Chinese Water Dragon Care Sheet

Chinese Water Dragon (Physignathus cocincinus)

Chinese water dragons are more difficult to care for than most people think. Learn about correct Chinese water dragon care at ReptiFiles!

Welcome to the ReptiFiles Chinese Water Dragon Care Sheet! This care sheet was written by a professional reptile husbandry specialist, compiled based on reputable sources such as scientific research papers, natural history data, and the experiences of longtime keepers and breeders of this species. You can find a list of these sources at the bottom of this page.

The Chinese water dragon is known by many names, including Asian water dragon, Thai water dragon, and green water dragon. Adult males can grow up to 36” / 0.9m long, with a large, crested head, prominent spines down the length of their spine, and jowls. Adult females are typically much smaller with fewer spines, minimal jowls, and generally less striking coloring. Although Chinese water dragons are known for their vibrant green color, their pattern can also include brown, white, yellow, and aqua blue.

Chinese water dragons are native to southeast Asia, where they inhabit tropical broadleaf forests on the banks of freshwater lakes and streams. As an arboreal species, they spend most of their time in the trees, although when alarmed they will drop to the water below, and they are proficient swimmers.

If you pay attention to providing high-quality Chinese water dragon care, your pet should have a 10-15 year lifespan. They can make docile, beautiful pets, but due to their large size and arboreal nature, they require large enclosures and specialized equipment, making them a significant investment.

Chinese Water Dragon Shopping List

These are products I personally recommend for setting up a functional Chinese water dragon enclosure. Some of the links in this care sheet are paid links — if you’d like to know why ReptiFiles uses paid links, visit this page.

Chinese Water Dragon Enclosure Size Requirements

Chinese water dragons need an enclosure that is large enough to give them adequate opportunity to thermoregulate, explore, hunt, and generally exercise natural behaviors. They are also arboreal, which means that as a tree-dwelling species, they require a tall enclosure. The minimum recommended enclosure size for housing a single Chinese water dragon is 6’L x 3’W x 6’H, or 1.8 x 0.9 x 1.8 meters. If possible, larger is strongly recommended.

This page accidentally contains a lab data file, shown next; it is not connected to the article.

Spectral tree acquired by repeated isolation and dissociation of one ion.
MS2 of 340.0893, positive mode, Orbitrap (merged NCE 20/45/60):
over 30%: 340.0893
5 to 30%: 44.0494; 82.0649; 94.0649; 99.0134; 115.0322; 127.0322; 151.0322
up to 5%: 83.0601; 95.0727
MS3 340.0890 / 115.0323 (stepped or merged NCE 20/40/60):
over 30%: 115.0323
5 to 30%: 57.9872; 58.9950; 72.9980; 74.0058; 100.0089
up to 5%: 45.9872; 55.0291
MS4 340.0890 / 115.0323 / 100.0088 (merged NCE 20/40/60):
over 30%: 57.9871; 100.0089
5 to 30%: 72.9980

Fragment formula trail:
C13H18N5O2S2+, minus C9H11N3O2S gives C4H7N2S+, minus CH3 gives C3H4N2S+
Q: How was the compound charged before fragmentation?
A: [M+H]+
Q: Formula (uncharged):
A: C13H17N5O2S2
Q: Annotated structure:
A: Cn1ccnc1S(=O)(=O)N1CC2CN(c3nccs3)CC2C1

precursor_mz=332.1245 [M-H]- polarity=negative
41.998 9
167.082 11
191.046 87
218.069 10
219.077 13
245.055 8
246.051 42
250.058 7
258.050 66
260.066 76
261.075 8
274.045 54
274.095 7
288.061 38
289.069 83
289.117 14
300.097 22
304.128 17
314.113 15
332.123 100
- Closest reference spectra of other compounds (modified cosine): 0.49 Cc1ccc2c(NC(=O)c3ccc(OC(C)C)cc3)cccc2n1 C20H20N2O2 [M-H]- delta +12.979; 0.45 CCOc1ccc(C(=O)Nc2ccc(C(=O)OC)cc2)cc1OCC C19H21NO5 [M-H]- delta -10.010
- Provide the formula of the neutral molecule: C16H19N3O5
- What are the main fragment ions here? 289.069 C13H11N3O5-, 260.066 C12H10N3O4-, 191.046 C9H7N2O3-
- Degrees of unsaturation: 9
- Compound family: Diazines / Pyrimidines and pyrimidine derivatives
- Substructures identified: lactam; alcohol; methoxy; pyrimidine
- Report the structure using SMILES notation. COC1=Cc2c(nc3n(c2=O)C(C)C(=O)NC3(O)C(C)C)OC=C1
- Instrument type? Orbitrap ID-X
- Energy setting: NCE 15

For the lizard’s mental health and ease of access, it is best to use an enclosure that is front-opening and opaque on all sides but the front. It also must be well-ventilated.

You are unlikely to be able to find a ready-made enclosure that is appropriately sized for housing an adult Chinese water dragon. You can purchase a custom enclosure through Custom Reptile Habitats or Toad Ranch Luxury Reptile Habitats, or if you’re handy, you can build your own. Tips for building your own reptile enclosure can be found at DIY Reptile & Amphibian Enclosures on Facebook.

Can multiple Chinese water dragons be housed in the same enclosure?

Generally, no. It’s true that Chinese water dragons have been successfully housed in small groups of one male and two or three females. However, this arrangement is for breeding and requires a much larger enclosure than outlined above, making it impractical for most pet owners. Fortunately, Chinese water dragons are not considered a social species and are generally quite content to live alone.

Lighting & UVB for Chinese Water Dragons

Chinese water dragons are diurnal, which means that they are most active during the day. This also means that they need exposure to bright light and UVB during the day for best mental and physical health. Light sources should be turned on for 13 hours/day during summer and 11 hours/day during winter, with gradual adjustments in-between.

UVB Lighting

UVB lighting can be tricky, because in order to get the right strength of UVB (measured by UV Index, or UVI), distance must be considered. To provide appropriate UVB to a Chinese water dragon, you will need one Arcadia T5 HO Desert 12% or Zoo Med T5 HO ReptiSun 10.0, half to 2/3 the length of the enclosure, mounted in a reflective T5 HO fixture such as the Arcadia ProT5 or the Vivarium Electronics T5 HO fixture.

The basking branch should be placed as follows:

  • UVB mounted over mesh: dragon’s back is 12-15” / 30-38cm below UVB lamp when basking
  • UVB mounted under mesh: dragon’s back is 16-18” / 40-46cm below UVB lamp when basking

(These recommendations are approximations. It is strongly recommended to use a Solarmeter 6.5 to determine the best placement to achieve a UVI of around 3.0 – 4.0 in the basking area.)

General Illumination

A UVB bulb isn’t bright enough to meet a Chinese water dragon’s light needs. So you will need to supplement with a bright, 6500K T5 HO fluorescent or LED lamp, long enough to span most of the enclosure. This is particularly important if you have live plants in the enclosure, but it is also valuable for providing additional illumination and supporting your dragon’s general wellbeing. The Arcadia Jungle Dawn LED Bar and the Bio Dude Glow & Grow are my preferred choices.

Chinese Water Dragon Temperature Requirements

Humans are warm-blooded, which means that our body temperature is regulated automatically. Chinese water dragons, however, are cold-blooded, which means that they have to move between areas of different temperatures to regulate their body temperature. In the wild, Chinese water dragons warm up by basking in a patch of sunlight. In captivity, the warmth of sunlight can be replicated with heat lamps.